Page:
Music » Music Stories & Interviews

Quintet thrashes past setbacks



Finger Eleven's fast-rising debut recording, 'Tip," is the album that almost never was. The disc, which mixes the Toronto guitar-rock quintet's frenetic six-string thrashing with moody textures, was released by Mercury Canada in August 1997. But label restructuring resulted in a tragically short life for the initial incarnation of the CD.

"It didn't get a chance to succeed or fail," says singer Scott Anderson. "Seagram's had bought up Mercury in Canada. We were dropped as a result of the whole housecleaning thing that was going on. All of a sudden there's no label, there's no money, there's no support. It's just us."

Anderson and company soon attracted the attention of Wind-up, an New York indie label whose roster includes the band's current tourmates Creed. Several tracks on "Tip" were remixed, additional parts were added to the song "Awake and Dreaming," and the entire project was remastered. The result is a hard-charging disc that has gained rock-radio airplay with its first single, "Quicksand," which drives home its message of hopelessness with throbbing bass, a fierce backbeat and Anderson's edge-of-desperation singing.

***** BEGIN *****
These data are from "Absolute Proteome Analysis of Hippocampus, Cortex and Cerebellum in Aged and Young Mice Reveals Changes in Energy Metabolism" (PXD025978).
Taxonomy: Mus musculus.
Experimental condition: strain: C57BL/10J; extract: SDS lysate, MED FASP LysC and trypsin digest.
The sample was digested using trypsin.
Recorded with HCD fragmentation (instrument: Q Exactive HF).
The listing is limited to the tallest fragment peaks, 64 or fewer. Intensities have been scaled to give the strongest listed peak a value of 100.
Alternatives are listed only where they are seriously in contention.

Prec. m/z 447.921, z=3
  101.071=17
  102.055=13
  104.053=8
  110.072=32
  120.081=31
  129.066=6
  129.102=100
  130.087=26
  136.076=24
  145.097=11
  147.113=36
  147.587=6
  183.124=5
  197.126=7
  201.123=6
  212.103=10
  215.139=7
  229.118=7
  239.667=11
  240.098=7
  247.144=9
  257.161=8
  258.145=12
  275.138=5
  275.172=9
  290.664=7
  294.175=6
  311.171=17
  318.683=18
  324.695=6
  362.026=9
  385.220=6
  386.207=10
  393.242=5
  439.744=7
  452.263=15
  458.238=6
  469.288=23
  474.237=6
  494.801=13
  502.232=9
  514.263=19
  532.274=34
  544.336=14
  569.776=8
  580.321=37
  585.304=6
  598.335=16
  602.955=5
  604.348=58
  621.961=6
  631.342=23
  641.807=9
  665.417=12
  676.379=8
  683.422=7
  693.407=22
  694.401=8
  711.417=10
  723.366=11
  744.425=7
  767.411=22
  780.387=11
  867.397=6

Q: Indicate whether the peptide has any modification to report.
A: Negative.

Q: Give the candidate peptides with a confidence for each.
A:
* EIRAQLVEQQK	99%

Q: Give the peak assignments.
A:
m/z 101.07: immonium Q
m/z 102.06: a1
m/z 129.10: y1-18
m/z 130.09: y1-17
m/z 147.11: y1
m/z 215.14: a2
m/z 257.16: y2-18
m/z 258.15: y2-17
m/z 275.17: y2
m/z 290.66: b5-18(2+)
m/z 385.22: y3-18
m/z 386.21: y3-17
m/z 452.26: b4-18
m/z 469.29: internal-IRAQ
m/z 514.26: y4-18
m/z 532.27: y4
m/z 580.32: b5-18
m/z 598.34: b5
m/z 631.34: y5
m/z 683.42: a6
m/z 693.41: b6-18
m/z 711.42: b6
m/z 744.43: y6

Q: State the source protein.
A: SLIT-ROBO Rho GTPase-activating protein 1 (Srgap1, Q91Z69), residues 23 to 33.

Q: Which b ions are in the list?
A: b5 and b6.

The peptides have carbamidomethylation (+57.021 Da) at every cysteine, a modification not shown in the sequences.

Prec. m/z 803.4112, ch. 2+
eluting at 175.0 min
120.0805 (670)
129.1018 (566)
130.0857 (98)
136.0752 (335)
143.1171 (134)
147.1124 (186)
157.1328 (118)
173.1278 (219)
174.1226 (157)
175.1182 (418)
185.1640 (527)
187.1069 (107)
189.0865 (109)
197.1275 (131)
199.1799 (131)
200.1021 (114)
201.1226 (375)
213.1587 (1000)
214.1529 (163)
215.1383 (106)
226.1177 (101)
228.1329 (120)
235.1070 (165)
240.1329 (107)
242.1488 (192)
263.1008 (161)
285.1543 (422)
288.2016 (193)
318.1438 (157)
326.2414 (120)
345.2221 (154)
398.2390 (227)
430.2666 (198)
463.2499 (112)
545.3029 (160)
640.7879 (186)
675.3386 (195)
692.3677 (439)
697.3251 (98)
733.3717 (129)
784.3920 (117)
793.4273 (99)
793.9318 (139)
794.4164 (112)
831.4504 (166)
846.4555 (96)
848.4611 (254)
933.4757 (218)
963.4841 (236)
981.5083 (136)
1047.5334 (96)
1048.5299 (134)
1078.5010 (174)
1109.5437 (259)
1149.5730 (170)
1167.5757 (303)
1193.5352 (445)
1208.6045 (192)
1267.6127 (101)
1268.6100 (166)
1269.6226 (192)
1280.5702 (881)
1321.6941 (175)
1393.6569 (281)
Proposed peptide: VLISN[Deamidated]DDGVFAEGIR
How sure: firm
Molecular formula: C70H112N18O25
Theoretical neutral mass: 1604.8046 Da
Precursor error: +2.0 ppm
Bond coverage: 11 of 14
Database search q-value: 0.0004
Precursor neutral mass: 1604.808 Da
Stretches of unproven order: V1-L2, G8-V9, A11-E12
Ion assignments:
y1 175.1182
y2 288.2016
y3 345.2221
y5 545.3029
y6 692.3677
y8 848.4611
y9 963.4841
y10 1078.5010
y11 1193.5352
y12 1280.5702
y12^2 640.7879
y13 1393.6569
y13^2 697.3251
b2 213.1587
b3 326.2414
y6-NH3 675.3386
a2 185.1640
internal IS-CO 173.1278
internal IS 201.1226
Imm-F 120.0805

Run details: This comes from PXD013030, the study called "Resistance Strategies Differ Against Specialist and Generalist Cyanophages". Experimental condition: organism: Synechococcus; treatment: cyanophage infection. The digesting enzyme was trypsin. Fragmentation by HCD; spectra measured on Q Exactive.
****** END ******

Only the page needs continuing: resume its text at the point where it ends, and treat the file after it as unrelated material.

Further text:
"It's got a few nice hooks in it, and I think it's not exactly what everybody's doing at this point," says Anderson. "It only really became something really special in the mix. It kind of crept up on us. It came from being quite frustrated and not knowing where to direct any of that frustration and depression."

Finger Eleven performed their first gig at a high-school talent show in Burlington, Ontario. Anderson, who had been influenced by British progressive rockers like Pink Floyd and Genesis, put together a three-song set with guitarist James Black, his brother Sean Anderson on bass, guitarist Rick Jackett and a drummer later replaced by Rich Beddoe.

The band followed in the wake of such Canadian heroes as I Mother Earth and Our Lady Peace, but they drew on hardcore and grunge to develop their own sound. They soon hooked up with Our Lady Peace and King's X producer Arnold Lanni for their debut.

"Back when we started, there weren't that many independent bands around Canada," says Anderson. "We wanted something that could sound like stuff that we would buy in the store. That's the music that we grew up on. The record store was our scene."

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